Inventory estimates are continuously improved
The whole inventory time series, from the base year (1990) to the latest year, is recalculated when the methodology or underlying data change. This means the emissions estimates are only up to date in the latest inventory, and previous inventories are not useful for comparisons. Changes made to the inventory are often related to improvements in activity data collection, emission factors and methodology, or the identification of additional emission sources.
The Ministry for the Environment has published information on the methodological improvements introduced into the 1990–2021 inventory and their estimated impact on emissions.
Other sources of information
New Zealand's Greenhouse Gas Inventory is the official source of information for New Zealand’s greenhouse gas emissions data.
To learn more about how New Zealand reports and measures progress towards our targets and other emissions reporting, go to our webpage on New Zealand’s emissions reduction targets.
Links to other sources of data derived from the inventory for domestic purposes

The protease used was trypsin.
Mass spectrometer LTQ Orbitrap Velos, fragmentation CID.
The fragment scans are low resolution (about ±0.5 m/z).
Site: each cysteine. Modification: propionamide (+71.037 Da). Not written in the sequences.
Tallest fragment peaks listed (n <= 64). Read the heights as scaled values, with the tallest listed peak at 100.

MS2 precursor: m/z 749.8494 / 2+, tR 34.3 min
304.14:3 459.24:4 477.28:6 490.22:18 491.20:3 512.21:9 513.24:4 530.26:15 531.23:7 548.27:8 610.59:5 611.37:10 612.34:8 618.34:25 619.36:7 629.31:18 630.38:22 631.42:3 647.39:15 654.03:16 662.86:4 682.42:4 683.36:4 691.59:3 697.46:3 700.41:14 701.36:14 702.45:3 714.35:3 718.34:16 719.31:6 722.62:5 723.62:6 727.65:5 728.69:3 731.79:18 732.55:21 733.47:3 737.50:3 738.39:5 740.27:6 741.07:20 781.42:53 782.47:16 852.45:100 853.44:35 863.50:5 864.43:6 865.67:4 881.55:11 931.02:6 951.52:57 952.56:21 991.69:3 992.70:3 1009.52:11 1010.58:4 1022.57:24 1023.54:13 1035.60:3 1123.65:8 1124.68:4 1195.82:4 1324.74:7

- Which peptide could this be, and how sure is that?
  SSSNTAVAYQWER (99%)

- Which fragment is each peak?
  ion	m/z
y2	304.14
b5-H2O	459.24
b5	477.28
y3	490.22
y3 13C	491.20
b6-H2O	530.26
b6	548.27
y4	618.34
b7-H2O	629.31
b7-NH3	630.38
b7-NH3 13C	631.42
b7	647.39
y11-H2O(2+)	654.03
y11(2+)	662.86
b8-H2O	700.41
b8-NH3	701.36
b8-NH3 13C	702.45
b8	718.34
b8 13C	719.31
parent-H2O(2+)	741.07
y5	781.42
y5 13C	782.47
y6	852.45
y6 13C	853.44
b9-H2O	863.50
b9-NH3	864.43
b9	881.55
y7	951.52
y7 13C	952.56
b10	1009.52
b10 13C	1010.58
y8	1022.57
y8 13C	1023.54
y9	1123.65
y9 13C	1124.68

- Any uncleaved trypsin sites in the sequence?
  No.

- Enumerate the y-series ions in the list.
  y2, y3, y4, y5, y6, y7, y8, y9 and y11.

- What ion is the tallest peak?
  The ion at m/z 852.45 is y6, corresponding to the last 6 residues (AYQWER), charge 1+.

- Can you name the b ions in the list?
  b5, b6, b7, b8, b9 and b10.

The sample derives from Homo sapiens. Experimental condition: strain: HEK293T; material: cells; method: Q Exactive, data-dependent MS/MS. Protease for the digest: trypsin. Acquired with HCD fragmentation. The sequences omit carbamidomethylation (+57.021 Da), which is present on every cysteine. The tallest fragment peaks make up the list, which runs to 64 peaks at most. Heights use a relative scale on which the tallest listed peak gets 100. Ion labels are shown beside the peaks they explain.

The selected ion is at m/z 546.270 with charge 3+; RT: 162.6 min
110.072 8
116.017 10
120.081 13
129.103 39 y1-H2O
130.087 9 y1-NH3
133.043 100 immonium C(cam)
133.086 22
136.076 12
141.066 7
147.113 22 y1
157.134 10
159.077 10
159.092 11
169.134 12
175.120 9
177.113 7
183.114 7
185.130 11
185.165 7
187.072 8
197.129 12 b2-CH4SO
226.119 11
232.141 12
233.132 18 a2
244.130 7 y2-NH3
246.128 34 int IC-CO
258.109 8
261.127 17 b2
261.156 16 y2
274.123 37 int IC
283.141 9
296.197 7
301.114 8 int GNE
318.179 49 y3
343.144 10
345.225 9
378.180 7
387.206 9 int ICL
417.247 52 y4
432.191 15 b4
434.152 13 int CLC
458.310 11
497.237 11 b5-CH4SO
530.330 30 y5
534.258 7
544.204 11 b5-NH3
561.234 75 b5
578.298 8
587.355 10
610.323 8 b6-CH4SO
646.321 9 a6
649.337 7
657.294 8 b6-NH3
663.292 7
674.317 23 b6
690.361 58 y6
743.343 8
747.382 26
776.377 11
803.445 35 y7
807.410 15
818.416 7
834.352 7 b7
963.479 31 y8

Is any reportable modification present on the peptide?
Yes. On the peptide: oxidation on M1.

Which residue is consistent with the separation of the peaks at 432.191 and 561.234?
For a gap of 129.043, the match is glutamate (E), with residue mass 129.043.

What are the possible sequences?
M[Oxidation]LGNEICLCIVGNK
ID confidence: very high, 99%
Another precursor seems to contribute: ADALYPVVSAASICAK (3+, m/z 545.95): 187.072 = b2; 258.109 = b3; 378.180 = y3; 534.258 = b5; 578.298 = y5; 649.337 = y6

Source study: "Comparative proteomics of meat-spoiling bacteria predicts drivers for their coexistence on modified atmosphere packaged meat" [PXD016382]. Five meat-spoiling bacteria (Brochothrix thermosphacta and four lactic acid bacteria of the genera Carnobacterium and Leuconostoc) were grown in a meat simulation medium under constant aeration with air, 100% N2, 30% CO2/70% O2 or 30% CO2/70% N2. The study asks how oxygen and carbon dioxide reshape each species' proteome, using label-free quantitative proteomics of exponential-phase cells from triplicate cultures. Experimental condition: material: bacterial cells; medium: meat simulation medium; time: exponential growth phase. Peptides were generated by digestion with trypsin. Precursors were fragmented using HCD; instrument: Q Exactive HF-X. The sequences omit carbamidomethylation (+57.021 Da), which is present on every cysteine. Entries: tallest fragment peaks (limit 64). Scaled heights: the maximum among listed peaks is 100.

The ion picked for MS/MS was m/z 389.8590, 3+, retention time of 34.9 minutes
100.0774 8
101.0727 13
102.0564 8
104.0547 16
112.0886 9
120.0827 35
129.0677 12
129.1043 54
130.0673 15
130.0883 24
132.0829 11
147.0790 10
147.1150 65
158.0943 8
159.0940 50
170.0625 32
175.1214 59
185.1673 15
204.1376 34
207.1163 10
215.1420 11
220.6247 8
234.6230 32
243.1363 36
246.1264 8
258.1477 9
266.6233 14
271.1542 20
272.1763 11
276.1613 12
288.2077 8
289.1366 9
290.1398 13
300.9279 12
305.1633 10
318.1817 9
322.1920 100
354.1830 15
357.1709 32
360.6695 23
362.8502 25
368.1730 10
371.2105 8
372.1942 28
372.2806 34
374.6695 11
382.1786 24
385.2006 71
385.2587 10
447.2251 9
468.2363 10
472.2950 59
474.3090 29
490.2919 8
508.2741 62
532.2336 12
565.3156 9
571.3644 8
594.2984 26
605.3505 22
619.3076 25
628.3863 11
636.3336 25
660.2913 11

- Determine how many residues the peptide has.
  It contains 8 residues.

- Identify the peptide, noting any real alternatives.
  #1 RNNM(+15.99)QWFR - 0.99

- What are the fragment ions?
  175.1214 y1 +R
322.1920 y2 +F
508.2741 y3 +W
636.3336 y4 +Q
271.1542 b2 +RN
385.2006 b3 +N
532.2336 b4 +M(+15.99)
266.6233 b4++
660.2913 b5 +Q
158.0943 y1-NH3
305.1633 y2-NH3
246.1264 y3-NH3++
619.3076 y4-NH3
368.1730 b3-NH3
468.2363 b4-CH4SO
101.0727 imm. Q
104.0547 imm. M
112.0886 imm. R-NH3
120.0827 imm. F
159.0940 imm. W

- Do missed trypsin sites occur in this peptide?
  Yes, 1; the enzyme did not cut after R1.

- The Ministry’s Measuring Emissions: A guide for organisations
- Stats NZ’s emissions products:
Next Inventory publication
New Zealand’s Greenhouse Gas Inventory 1990–2022 will be published on 18 April 2024.
The Ministry for the Environment thanks the following government agencies for their contribution to the production of New Zealand’s Greenhouse Gas Inventory: the Ministry of Business, Innovation and Employment; the Environmental Protection Authority; the Ministry of Foreign Affairs and Trade; the Ministry for Primary Industries; Stats New Zealand, and the Government of Tokelau’s Ministry of Climate, Oceans and Resilience.
New Zealand's Greenhouse Gas Inventory 1990–2021 snapshot
© Ministry for the Environment